Crime

Greg Abbott Enlists Chuck Norris in Bizarre PSA to Promote School Safety in Face of Mass Shootings

Some might consider Chuck Norris an unlikely candidate to help stop school shootings.
Some might consider Chuck Norris an unlikely candidate to help stop school shootings. Yoni S.Hamenahem, CC BY-SA 3.0, via Wikimedia Commons
In the wake of the mass shooting that left 21 people, including 19 children, dead in Uvalde, Texas officials and lawmakers have floated a few out-there ideas about how to keep students safe in the classroom.

Some suggested more guns on campuses, an idea that likely doesn’t sit well with all parents. Others proposed only a single entrance at schools, a proposal that probably doesn’t sound too hot to fire marshals.

But now, Texas Gov. Greg Abbott has announced perhaps the most bizarre plan thus far: enlisting the help of Chuck Norris, the actor known for his role on the series Walker, Texas Ranger.

Starting on Wednesday, a public service announcement starring Norris will air in television markets around the state. In that PSA, the famed actor will help raise awareness of a new program called iWatchTexas.

The program “makes it easier for the public to report suspicious activity in the state, including criminal, terroristic, or school safety-related threats,” the governor’s office said in press release Tuesday.

“Parents, teachers and students deserve to feel safe and secure returning to school this fall, and who better to help spread the message about the iWatchTexas reporting system than 'Texas Ranger' Chuck Norris,” Abbott was quoted in the release.

“We ask Texans to utilize iWatchTexas to report nearby suspicious activity to help our law enforcement quickly and effectively respond to any criminal, terroristic, or school safety threats,” Abbott added. “If you see something, say something and together we can protect our children, teachers, and communities.”

A cowboy hat-wearing Norris kicks off the PSA by introducing himself and explaining that he loves “bringing bad guys to justice.”

“But law enforcement can’t stop the bad guys if they don’t know who they are,” Norris continues. “That’s why I wanted to tell you about iWatch, a website, phone app and service that allows Texans to report suspicious activity.”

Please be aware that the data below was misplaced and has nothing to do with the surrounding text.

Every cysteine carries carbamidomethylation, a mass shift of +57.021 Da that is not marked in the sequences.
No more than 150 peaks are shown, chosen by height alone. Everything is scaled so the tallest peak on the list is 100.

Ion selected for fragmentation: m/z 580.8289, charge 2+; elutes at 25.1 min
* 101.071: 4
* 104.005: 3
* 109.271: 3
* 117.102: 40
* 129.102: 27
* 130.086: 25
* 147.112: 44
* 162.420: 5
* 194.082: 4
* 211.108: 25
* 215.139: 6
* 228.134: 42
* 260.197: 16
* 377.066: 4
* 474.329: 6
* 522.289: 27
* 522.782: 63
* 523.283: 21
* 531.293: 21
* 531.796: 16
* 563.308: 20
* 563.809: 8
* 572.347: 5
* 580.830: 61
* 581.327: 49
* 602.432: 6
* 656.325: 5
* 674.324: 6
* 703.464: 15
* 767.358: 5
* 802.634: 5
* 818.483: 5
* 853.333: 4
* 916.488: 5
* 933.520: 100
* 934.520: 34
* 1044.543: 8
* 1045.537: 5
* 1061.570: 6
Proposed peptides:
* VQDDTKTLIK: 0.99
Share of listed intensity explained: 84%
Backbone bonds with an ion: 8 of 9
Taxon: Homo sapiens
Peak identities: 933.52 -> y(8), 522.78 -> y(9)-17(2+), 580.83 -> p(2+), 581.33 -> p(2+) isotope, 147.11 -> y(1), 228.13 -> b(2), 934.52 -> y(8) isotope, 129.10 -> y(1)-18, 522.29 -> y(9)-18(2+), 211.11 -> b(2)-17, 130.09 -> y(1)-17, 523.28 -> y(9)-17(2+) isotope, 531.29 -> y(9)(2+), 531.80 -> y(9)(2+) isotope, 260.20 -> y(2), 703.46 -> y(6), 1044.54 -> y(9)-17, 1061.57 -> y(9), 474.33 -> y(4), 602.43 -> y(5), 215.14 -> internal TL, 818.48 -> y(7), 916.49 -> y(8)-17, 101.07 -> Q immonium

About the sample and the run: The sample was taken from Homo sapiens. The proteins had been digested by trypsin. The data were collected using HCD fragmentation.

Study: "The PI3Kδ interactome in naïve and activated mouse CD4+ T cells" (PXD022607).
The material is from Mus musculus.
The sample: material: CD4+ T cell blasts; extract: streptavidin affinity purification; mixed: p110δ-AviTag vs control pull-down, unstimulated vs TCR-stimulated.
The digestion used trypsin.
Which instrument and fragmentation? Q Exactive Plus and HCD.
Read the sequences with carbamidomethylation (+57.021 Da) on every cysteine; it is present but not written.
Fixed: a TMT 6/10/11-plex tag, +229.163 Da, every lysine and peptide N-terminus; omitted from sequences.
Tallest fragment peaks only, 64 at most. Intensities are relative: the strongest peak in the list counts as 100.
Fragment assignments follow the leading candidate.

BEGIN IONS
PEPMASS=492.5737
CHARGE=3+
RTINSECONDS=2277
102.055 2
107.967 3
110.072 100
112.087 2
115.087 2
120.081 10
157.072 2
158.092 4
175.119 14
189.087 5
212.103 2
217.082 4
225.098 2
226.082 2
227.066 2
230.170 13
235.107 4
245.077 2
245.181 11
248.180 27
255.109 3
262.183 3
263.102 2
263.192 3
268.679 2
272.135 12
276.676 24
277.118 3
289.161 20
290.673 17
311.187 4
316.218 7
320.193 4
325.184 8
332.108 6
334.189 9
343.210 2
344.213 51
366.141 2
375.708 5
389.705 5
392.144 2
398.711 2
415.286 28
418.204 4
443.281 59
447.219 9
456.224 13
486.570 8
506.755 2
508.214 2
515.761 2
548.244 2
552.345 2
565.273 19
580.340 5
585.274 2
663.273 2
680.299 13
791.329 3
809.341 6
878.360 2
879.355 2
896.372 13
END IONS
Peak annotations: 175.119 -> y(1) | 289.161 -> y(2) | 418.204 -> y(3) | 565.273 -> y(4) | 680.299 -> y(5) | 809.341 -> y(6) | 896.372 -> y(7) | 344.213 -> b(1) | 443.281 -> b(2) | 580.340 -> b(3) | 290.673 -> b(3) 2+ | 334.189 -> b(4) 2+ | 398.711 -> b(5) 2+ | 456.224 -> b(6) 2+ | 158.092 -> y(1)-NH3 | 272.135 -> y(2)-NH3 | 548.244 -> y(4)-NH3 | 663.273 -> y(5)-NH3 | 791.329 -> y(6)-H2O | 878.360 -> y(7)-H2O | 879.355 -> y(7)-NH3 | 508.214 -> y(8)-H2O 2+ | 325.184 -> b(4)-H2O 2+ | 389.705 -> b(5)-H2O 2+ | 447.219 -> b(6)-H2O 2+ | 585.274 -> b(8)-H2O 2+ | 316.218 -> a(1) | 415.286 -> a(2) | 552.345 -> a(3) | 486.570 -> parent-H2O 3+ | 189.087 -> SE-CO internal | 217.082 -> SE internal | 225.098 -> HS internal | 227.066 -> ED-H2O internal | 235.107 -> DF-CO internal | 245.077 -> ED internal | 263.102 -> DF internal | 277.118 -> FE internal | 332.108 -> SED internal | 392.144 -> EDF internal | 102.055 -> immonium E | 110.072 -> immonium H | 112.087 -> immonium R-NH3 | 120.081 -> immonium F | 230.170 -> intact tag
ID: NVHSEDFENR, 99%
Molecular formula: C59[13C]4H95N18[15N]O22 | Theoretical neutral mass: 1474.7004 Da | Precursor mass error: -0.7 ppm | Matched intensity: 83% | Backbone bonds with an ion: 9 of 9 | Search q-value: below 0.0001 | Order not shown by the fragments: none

Norris concludes, “Whether it’s criminal acts, terror threats or someone wanting to harm children, if you see something, say something, and help keep communities in the great state of Texas safe.” (It's not Norris' best performance, if we're being honest. Sorry, Chuck.)

The press release went on to boast of the governor’s actions in the wake of the Uvalde massacre. Texas Democrats, including gubernatorial challenger Beto O’Rourke, have called for stricter gun control policies, but Abbott has taken a different tack.

Measures include providing more than $105 million to fund school safety and mental health services, another $1.25 million for counseling and community outreach in Uvalde and asking state lawmakers to hold a special session to develop “legislative recommendations on school safety, mental health, social media, police training, firearm safety and more.”

Meanwhile, Texas Democrats have continued to rail against Abbott over gun control. In a Twitter post Tuesday, O’Rourke chided the governor for taking “no real action” 12 weeks after the Uvalde shooting.

“It’s unacceptable,” O’Rourke said. “Abbott should call a special session to take action, keep our kids safe, and save lives.”

Earlier this week, The Dallas Morning News and University of Texas at Tyler released a poll that found 63% of respondents didn’t think elected officials have done enough to stop mass shootings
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Patrick Strickland is the news editor at the Dallas Observer. He's a former senior reporter at Al Jazeera English and has reported for the New York Review of Books, The Guardian, Politico EU and The New Republic, among others.